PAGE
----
Information leaks threaten to sink IndyCar, Speedway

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I wasn’t as interested in the content of the Boston Consulting Group’s blueprint for the IndyCar Series’ future as I was with how that information was disseminated, or rather leaked to the press last week.

I suspect Hulman & Co. CEO Mark Miles or one of his minions might have intentionally leaked the report as a way to gauge public response to some of BCG’s recommendations such as a season-ending IndyCar road race at the Indianapolis Motor Speedway or a three-race postseason format.

Since I was informed this week—even after the Associated Press got a hold of a copy—that the blueprint was strictly an internal document, I have to assume the leak was an inside job.

When I asked Speedway officials how AP got the information, I received a three paragraph non-answer to that question. This curious sentence was included in the explanation: “At this point, there has been no authorized release of any of the work product that BCG provided to Hulman & Company during its engagement.”

So I have to assume, if I’m being told the truth, that the release was unauthorized. If I’m Miles and I didn’t poke my finger in the information dam myself, I’m finding out pretty quickly who’s responsible.

It probably seems odd that I would argue that such leaks must stop, since I have been the benefactor of leaks about IndyCar and Speedway happenings in the past. And no, this isn’t sour grapes. I applaud the AP for breaking the news last weekend.

But in the case of the Indianapolis Motor Speedway and IndyCar Series, the continual dripping of information out of the mothership is making the organization look unprofessional at best and dysfunctional at worst.

Are the information leaks Miles' biggest worry? Maybe not. But the scariest thing for the Speedway and IndyCar Series is that the breaches could indicate there are forces within the organization’s leadership pushing in different directions. If I’m a sponsor or a potential sponsor, that gives me pause to get involved with such an organization.

The drippy faucet act at 16th and Georgetown goes all the way back to the firing of Tony George as the head of the Speedway in 2009. How does something like that leak out when most members of your board of directors have the same last name? There’s really no excuse. Even if you’re grinding an ax, at some point you have to realize you’re hurting the business.

Last year, the firing of IndyCar Series CEO Randy Bernard was leaked out so many times that when it really happened, no one believed the IBJ when we reported it. For the record, that tip back in October did not come from a Hulman-George family member. It came from a source within the racing industry because Speedway officials did a poor job of managing the information flowing from their business.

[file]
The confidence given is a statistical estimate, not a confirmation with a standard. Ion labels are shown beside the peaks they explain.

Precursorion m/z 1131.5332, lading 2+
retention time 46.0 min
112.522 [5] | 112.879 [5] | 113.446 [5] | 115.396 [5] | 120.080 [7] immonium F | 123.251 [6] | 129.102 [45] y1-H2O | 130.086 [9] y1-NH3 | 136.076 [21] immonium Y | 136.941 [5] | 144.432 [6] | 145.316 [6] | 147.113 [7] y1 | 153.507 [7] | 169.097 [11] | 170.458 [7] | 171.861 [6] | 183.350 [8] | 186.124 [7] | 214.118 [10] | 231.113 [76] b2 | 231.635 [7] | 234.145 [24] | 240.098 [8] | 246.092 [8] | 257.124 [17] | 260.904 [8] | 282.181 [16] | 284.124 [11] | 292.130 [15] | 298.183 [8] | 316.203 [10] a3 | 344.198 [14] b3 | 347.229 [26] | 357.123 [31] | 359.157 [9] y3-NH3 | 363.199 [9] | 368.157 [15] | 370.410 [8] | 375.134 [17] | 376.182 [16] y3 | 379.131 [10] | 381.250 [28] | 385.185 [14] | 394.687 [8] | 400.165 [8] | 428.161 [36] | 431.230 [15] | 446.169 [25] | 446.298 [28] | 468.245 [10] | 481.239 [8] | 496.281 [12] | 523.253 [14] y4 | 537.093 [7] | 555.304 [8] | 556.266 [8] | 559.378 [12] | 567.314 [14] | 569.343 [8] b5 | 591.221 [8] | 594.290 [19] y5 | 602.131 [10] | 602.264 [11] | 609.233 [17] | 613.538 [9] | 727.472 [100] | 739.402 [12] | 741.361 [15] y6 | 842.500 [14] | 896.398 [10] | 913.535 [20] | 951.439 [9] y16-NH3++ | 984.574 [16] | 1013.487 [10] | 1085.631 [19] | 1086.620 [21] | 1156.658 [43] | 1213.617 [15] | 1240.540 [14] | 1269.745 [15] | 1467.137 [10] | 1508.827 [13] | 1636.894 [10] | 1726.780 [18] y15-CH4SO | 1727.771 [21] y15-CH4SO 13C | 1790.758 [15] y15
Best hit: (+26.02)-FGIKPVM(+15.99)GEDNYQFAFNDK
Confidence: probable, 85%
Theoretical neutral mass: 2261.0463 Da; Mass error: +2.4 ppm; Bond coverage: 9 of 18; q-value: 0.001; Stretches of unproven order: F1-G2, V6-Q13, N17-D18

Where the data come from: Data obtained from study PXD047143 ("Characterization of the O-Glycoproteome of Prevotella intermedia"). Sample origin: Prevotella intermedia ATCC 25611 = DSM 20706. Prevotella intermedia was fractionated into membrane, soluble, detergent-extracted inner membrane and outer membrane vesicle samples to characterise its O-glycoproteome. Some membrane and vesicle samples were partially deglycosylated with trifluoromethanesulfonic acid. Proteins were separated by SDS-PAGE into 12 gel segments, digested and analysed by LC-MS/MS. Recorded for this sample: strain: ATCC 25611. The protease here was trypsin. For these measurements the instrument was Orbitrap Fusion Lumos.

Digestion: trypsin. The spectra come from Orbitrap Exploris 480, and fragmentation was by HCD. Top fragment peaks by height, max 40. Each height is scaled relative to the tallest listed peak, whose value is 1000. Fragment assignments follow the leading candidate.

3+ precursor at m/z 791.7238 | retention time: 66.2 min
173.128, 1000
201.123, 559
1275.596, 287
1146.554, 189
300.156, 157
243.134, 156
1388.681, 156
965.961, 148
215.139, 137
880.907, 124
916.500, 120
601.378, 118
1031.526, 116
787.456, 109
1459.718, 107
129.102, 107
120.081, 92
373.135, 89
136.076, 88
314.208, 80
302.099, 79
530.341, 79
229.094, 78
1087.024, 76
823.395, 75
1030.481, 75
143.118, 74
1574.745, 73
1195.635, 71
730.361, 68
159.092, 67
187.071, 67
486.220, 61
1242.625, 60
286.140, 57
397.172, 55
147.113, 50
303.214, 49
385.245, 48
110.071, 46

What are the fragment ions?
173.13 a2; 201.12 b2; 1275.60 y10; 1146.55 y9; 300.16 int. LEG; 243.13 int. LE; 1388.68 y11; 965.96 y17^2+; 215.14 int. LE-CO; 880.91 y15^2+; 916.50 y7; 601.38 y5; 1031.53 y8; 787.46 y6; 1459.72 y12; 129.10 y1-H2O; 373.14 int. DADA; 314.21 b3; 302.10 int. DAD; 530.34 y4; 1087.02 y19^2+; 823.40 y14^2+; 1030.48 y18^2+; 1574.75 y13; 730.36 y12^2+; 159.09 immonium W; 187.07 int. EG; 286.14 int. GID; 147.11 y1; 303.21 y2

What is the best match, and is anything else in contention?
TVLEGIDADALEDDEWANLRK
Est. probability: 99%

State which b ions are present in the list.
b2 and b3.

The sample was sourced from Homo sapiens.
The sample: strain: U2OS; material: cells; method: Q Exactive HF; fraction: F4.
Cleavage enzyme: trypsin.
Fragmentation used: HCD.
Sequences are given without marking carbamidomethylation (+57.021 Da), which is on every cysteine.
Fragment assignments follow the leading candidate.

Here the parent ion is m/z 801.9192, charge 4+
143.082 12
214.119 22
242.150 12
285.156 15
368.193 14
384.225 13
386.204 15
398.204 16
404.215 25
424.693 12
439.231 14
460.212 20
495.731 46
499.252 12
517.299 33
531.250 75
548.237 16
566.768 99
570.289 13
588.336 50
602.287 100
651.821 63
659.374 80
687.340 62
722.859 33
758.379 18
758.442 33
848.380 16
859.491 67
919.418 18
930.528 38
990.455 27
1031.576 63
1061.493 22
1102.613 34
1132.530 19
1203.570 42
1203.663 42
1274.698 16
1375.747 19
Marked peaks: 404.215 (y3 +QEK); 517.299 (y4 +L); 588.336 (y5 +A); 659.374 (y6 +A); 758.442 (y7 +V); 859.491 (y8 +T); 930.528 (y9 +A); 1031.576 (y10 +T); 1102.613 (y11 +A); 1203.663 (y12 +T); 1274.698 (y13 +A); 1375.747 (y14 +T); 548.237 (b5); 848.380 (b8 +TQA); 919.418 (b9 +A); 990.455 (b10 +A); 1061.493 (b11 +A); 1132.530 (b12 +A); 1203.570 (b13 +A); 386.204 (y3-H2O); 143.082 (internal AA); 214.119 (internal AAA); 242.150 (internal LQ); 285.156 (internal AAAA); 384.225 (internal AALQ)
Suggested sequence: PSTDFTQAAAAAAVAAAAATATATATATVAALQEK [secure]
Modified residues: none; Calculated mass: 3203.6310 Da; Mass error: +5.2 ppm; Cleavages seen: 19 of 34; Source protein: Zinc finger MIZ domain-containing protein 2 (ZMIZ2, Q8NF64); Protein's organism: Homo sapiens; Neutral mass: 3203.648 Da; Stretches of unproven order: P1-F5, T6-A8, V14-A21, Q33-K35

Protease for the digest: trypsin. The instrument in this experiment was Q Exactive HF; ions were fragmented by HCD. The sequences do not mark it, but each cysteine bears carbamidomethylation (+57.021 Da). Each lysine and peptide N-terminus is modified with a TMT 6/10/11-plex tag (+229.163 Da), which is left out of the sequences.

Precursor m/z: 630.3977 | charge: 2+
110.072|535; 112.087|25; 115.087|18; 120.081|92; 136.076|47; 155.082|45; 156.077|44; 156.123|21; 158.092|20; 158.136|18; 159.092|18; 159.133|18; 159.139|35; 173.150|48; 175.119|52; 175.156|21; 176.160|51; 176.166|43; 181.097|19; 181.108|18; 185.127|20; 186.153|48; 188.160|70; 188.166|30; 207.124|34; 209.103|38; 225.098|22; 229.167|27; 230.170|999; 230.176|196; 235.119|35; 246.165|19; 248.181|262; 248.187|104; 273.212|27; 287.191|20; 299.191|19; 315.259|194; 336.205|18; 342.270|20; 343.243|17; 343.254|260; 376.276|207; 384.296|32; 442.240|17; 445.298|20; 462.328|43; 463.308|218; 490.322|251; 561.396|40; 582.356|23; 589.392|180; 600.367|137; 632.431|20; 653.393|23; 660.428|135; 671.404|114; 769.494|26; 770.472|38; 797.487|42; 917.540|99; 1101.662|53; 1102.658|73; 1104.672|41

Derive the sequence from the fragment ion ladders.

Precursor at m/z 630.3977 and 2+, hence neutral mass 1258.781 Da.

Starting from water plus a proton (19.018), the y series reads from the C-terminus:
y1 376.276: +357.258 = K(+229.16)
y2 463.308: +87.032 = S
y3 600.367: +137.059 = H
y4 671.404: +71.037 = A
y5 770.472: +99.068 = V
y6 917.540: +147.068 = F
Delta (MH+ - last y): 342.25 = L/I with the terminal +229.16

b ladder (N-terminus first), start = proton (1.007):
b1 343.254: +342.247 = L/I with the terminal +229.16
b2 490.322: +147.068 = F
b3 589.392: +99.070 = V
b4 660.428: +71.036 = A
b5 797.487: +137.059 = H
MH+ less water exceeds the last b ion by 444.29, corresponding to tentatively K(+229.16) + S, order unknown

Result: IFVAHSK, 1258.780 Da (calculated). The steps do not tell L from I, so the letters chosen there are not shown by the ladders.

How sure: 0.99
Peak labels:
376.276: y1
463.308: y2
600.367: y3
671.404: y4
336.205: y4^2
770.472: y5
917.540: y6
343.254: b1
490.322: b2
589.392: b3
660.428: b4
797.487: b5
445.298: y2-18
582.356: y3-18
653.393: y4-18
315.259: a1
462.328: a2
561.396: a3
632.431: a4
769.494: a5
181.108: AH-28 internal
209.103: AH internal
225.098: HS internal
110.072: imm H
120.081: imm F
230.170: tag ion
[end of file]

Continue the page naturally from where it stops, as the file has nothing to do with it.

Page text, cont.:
In the past few weeks, the drips have kept coming, and the integrity of this organization is getting soaked. The dismissal of several IndyCar Series middle managers and a change in position for a couple high-ranking Speedway executives seeped out, and then the Boston Consulting Group recommendations. The Indianapolis Star Statehouse reporters who in February sniffed out the $100 million tax break the Speedway was seeking seemed to catch IMS officials totally flat-footed.

How could someone as politically savvy as Miles, who has worked for high-level Republicans Richard Lugar, Dan Quayle and Bill Hudnut, not know some ink-stained wretch was going to seize that tasty tidbit of information? A proactive approach, rather than a reactive one, might have worked better there.

If Speedway and IndyCar officials are annoyed that the rumor about the series and Speedway being for sale keeps cropping up in the media, they only have themselves to blame.

With so many leaks at the Speedway’s ivory tower, every piece of information—and even misinformation—must be scrutinized by the media. Those leaks have created a slick of confusion reminiscent of when the Indy Racing League split from CART.

Team owners and other paddock insiders aren’t without blame. They chatter more than teenage girls at a Friday night football game. They’ve yakked out of school about things like the series’ tire deal and parts prices, not to mention Bernard’s future—when they’d have been better served by shutting their traps and letting the information be disseminated in an orderly fashion.

Leaks are good for the journalism industry. They’re certainly good fodder for blogs, chat rooms and message boards.

But for the IndyCar Series, it makes it look like the wheels are falling off.

As a journalist, I say keep the leaks coming and let the good times roll.

As a native Hoosier and one who has no interest in seeing this series self-destruct, I say someone needs to put the brakes on this nonsense.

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